But when I finished my undergraduate degree and came to L.A., I realized that a lot of people didn’t like hip hop— it wasn’t considered music, it wasn’t considered culture. And from there I realized this was the new punk rock. I mean, maybe it’s not really punk rock, but at the time, I was responding to the fact that it was dissident, oppositional culture. So one of my professors said to me, “Why don’t you photograph it?” I didn’t think 30 years later I’d still be doing this.

——When you shoot pictures of hip hop artists, would you say you’re focusing on an idea of hip hop culture?

B+: Well yeah, I try to cultivate a photography that’s driven by hip hop ideas. I would really say my ideas are informed by an Afrocentric perspective of the world. I’m very inspired by non-European ideas about culture, photography, representation.

The first thing you have to understand is that you’re dealing with a 400-year history. And on the one side, you have slavery, and a huge genocide of Africans coming in to the Americas. And on the flip side, you have something that applies to all of us that aren’t European— Ireland, you know, wasn’t considered a part of Europe until 1973. It’s like with orientalism, that there could be an idea that there’s Europe and then there’s everyone else, that’s fucking crazy. To think that there’s only one way to understand the world, or that there’s only one centered version of the world, that’s a big, big mistake. So to break down this Eurocentric vision of the world, that’s been very important.

So then, how do you bring this into the day-to-day? You have to become as aware as you possibly can of the ways that people are represented, understood, and othered, and then you have to try to undo those things. Un-think those things. A lot of people deal with it in different ways, but some people say it’s about the “blur;” defying Western ideas of perspective, clarity, measure. Sometimes it’s about mimicry, or allegory, or satire…you know, like ODB’s satire. You have to keep in mind that it’s possible to develop an anti-racist practice. You asked a complicated question.

——In Japan, we love hip hop too. But I get the feeling that if we’re going to deal with it seriously, we ought to go deeper to learn about its culture and history.

B+: I think it’s a matter of respect. You wouldn’t expect someone to come from another place and start writing about, say, sumo, or woodblock prints, or calligraphy if they just came yesterday and don’t know shit. Cause it would feel like an insult, right? These are traditions with thousands of years. I think a lot of times, for people of the African diaspora, this is the experience. You’ll get people that say “Oh my gooood, you guys are rapping!” but it’s like, people have been rapping for a long time. It’s not that hip hop  is so big, it’s that it’s so deep. It goes way way back, before the tragedy of European enslavement, this is technology that was a part of North African, Arab cultures. Even in parts of Europe, you had certain kinds of battling with rhymes and verses.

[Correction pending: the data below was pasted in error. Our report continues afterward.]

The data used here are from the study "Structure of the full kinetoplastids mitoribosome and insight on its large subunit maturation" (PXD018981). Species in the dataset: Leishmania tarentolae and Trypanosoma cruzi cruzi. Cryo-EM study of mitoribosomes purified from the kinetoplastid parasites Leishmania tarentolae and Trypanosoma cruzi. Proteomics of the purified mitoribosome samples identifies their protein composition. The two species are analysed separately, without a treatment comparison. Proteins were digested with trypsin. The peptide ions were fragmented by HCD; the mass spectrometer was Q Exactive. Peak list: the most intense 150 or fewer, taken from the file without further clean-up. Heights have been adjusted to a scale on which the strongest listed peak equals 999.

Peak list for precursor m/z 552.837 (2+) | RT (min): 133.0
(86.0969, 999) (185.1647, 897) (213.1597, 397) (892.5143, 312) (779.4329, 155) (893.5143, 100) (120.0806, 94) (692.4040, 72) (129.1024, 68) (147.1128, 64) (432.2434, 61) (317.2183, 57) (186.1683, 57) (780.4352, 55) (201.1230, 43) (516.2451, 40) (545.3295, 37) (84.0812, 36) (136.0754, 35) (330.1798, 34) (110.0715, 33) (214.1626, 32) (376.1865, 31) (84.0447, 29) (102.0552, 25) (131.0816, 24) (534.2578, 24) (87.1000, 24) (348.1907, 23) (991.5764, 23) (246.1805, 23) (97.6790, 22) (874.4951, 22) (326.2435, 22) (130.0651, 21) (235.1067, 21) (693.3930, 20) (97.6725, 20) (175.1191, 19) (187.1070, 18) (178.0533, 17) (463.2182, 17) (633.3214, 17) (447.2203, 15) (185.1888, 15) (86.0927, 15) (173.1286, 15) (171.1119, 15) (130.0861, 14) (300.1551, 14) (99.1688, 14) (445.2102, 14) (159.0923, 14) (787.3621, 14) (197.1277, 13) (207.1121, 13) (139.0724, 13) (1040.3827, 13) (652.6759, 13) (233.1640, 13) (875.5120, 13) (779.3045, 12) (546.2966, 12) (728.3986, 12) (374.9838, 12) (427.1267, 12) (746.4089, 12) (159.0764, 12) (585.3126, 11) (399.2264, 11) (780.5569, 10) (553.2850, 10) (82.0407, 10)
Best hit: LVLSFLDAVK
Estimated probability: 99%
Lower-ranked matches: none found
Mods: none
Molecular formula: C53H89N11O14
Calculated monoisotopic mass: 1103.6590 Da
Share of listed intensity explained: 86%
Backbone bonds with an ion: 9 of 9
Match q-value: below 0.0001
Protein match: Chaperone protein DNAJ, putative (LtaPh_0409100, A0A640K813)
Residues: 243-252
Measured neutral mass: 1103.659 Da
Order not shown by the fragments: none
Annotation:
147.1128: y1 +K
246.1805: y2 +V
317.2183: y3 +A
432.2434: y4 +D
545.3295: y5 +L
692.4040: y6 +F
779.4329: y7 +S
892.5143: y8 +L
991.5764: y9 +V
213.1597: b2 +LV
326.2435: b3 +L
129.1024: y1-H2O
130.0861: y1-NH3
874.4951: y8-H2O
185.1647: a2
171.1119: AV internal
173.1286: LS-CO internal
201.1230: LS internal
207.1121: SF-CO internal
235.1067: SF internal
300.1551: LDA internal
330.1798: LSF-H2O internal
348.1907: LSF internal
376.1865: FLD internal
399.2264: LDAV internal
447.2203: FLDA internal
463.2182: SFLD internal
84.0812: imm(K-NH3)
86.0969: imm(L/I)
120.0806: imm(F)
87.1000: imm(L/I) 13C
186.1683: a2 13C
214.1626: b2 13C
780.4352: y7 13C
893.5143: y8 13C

It goes back to the 1500s, you could see it in Brazil since the 1500s. Somebody might say it all began in 1972, but no, it’s just that in 1972 they put a name on it, they put these ideas together and called it something. And I say 500 years but who knows, maybe it was even 500 years before that. Which is not to say that hip hop’s not modern, or not truly a North American art form, which in many respects it is, like jazz. But we must afford these things the same kind of respect that we afford European classical music. It would be a joke to send somebody who just found out about classical music to review Beethoven or Mozart. But when it comes to rap, somehow it’s okay for somebody like that to write a review of Kendrick Lamar. Like, shut up. Listen, try to understand. Bring some respect.

——I feel like with classical music, songs don’t usually have a beat in the way that hip hop songs do.